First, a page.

EDITORIAL

Corporate greed fuels “flations”

Two Kit-Kat candy bars are shown. The wrappers are the same size, but the bottom one contains a smaller candy bar.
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Prices for goods and services grew almost 19% from January 2020 to September 2023. And pundits wonder why working people are pissed off! Sure, during the pandemic, global shutdowns caused too much demand for too little supply, and distribution chaos, driving inflation.

While people didn’t like it, we could understand. But imbalances driven by the pandemic have abated, so the legit excuse has evaporated. Yet prices keep ratcheting up.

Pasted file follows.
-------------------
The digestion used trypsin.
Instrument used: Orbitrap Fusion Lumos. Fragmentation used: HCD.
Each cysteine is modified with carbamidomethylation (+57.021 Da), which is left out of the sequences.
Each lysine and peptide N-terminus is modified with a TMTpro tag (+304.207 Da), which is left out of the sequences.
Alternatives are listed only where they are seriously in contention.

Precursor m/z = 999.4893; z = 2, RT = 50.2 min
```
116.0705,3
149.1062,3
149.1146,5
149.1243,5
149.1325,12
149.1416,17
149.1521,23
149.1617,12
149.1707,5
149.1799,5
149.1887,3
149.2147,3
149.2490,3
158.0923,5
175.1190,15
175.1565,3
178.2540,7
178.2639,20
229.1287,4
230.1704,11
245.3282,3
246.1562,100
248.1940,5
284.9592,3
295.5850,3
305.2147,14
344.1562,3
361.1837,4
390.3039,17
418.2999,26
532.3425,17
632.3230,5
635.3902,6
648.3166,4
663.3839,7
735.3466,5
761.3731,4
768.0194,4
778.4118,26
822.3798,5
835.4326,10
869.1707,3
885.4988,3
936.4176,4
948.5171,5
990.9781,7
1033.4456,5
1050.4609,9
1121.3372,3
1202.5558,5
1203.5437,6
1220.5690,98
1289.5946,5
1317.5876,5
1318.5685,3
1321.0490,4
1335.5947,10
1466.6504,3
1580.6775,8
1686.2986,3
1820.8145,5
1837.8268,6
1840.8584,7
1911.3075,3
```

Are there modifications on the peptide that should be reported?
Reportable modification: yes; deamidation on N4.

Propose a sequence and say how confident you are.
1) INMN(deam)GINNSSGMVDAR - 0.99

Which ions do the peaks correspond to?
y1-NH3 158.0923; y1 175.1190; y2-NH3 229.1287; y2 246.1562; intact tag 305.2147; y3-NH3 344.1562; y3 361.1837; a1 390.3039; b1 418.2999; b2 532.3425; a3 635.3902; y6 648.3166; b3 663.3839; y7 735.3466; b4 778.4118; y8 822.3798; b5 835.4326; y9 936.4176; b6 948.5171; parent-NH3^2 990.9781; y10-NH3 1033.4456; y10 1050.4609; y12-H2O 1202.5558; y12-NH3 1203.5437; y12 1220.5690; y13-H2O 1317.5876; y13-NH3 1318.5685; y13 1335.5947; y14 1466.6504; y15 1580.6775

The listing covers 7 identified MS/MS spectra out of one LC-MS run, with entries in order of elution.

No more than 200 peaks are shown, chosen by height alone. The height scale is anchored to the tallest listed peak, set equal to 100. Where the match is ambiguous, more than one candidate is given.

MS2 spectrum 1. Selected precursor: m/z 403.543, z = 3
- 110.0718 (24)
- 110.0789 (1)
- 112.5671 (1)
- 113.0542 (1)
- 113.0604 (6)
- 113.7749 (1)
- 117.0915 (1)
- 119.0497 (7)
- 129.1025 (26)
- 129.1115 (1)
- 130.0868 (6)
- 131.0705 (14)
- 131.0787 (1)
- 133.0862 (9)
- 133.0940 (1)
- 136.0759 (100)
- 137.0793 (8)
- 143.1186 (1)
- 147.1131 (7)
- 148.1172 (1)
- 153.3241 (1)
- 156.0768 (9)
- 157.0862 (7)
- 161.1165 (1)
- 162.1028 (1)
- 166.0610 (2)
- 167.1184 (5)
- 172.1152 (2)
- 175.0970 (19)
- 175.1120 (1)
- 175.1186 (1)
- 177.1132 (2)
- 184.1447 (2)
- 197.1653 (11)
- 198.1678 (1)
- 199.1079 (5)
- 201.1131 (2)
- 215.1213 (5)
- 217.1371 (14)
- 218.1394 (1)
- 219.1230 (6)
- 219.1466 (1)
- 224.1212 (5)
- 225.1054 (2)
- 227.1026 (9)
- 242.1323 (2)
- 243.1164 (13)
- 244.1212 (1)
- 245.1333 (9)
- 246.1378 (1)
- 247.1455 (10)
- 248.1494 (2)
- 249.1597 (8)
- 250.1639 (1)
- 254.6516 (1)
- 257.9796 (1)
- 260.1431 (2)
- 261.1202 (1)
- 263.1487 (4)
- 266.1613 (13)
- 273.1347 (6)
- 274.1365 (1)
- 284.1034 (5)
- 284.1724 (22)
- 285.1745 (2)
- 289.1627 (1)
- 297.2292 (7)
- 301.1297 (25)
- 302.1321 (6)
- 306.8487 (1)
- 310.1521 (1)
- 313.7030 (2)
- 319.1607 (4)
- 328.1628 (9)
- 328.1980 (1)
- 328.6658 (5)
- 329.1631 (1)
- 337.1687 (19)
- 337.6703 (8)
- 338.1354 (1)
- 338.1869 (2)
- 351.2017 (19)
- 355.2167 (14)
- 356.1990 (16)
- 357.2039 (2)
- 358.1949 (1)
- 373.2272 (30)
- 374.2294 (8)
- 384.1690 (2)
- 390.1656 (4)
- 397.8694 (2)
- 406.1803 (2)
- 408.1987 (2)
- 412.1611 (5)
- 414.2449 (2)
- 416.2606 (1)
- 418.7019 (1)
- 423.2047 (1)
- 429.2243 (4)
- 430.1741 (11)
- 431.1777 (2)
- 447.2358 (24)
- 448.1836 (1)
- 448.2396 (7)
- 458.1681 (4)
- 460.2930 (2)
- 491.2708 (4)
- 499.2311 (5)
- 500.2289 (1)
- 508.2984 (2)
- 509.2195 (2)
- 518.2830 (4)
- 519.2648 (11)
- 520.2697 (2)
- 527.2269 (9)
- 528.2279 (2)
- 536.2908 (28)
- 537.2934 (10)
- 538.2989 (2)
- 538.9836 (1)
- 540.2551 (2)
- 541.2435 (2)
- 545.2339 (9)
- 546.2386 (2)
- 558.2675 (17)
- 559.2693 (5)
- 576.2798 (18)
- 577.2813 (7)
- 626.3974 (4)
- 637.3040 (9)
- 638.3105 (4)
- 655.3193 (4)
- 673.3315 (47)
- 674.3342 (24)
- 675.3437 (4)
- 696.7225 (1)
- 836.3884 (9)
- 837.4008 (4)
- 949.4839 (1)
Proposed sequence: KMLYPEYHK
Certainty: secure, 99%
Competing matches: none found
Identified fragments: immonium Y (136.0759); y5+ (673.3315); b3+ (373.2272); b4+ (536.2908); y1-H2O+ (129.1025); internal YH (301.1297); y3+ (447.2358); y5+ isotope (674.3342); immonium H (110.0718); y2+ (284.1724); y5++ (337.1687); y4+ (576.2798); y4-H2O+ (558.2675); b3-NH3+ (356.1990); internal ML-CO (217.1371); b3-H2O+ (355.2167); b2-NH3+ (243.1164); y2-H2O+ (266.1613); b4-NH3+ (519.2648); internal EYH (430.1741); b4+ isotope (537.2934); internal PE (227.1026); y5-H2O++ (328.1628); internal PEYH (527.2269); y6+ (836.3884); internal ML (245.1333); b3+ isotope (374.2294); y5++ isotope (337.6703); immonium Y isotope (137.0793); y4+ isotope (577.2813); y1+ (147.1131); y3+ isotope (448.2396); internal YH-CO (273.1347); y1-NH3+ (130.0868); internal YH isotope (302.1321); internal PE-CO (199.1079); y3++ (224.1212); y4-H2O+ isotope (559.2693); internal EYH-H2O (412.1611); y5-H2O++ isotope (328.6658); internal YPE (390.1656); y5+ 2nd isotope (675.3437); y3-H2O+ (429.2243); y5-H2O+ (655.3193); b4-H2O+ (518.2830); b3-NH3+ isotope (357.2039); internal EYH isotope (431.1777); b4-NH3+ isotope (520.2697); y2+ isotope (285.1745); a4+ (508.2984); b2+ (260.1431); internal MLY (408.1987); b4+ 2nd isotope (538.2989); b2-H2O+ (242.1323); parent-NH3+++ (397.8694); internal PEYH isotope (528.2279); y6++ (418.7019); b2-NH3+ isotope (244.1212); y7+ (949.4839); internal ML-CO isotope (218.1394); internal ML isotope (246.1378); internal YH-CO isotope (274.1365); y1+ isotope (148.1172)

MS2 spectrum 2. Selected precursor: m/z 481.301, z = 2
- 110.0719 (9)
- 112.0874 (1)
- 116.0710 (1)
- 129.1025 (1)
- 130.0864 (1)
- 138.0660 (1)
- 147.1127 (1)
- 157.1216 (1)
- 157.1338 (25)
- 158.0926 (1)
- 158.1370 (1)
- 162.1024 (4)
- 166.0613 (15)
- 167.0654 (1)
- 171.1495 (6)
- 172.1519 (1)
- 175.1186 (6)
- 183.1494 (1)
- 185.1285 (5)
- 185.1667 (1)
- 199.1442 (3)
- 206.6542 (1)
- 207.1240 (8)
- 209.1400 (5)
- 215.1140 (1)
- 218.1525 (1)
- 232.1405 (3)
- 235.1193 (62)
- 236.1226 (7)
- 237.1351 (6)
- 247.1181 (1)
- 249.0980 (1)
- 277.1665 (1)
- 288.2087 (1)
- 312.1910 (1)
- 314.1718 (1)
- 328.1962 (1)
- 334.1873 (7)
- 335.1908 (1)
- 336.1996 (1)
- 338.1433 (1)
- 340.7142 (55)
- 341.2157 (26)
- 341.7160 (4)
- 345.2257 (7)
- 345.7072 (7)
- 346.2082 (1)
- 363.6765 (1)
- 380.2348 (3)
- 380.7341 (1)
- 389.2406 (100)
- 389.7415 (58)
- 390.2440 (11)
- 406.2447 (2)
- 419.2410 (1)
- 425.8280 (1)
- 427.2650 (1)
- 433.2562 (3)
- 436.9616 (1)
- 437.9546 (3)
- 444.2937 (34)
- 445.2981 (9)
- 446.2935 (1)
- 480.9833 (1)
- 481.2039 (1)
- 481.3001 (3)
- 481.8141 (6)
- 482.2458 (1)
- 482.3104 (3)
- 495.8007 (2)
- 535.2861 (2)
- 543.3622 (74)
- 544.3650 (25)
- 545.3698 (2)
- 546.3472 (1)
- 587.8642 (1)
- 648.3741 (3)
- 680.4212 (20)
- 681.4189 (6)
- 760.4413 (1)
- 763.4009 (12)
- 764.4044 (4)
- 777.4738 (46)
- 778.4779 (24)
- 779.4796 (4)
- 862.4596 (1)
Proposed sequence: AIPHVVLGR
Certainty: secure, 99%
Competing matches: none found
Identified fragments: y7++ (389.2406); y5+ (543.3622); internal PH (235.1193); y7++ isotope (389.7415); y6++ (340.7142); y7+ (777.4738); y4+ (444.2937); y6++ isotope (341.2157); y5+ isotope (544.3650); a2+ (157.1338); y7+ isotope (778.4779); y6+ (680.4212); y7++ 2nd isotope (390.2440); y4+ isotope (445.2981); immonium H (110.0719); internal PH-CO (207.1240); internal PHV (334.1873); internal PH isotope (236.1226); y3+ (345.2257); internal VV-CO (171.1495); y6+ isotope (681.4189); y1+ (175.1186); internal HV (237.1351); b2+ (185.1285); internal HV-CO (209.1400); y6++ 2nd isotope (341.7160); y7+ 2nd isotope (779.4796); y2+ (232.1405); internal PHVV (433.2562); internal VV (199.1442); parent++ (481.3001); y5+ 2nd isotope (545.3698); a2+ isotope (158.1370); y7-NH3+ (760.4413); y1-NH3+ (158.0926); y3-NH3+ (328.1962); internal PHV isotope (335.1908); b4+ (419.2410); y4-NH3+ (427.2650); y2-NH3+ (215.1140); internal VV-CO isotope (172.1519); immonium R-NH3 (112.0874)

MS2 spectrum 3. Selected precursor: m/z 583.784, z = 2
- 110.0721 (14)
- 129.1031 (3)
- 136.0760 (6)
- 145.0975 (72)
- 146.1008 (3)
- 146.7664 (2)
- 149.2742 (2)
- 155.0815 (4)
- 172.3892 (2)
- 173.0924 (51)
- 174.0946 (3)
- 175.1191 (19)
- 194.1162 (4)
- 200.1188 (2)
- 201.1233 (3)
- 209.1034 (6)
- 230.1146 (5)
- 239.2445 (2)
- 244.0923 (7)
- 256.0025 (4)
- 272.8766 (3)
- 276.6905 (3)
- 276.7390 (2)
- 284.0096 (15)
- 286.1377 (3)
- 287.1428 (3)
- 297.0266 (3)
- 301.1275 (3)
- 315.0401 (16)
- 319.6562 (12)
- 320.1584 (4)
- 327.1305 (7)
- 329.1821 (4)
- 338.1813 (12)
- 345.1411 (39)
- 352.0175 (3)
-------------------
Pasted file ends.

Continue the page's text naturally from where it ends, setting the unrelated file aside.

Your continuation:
The Economic Policy Institute has shown that since 2020, corporate profits contributed to more than a third of price increases, several times what they did in the past. “Labor costs” (read wages) accounted for only half as much as they did before the pandemic.

So inflation is an alibi for profiteering. Surprise, surprise. And there are a growing number of ways it’s done. There’s “shrinkflation,” where companies charge the same price for packaged items, but shrink the amount of product. There’s “skimpflation,” where again the price stays the same, but businesses skimp on the quality of goods and amount of services.

And if that’s not blatant enough, there’s good old fashioned “excuseflation,” claiming costs are rising when they’re not, but hiking prices anyway.

Our answer? Keep those strikes coming! Let’s show the bosses who holds the real power!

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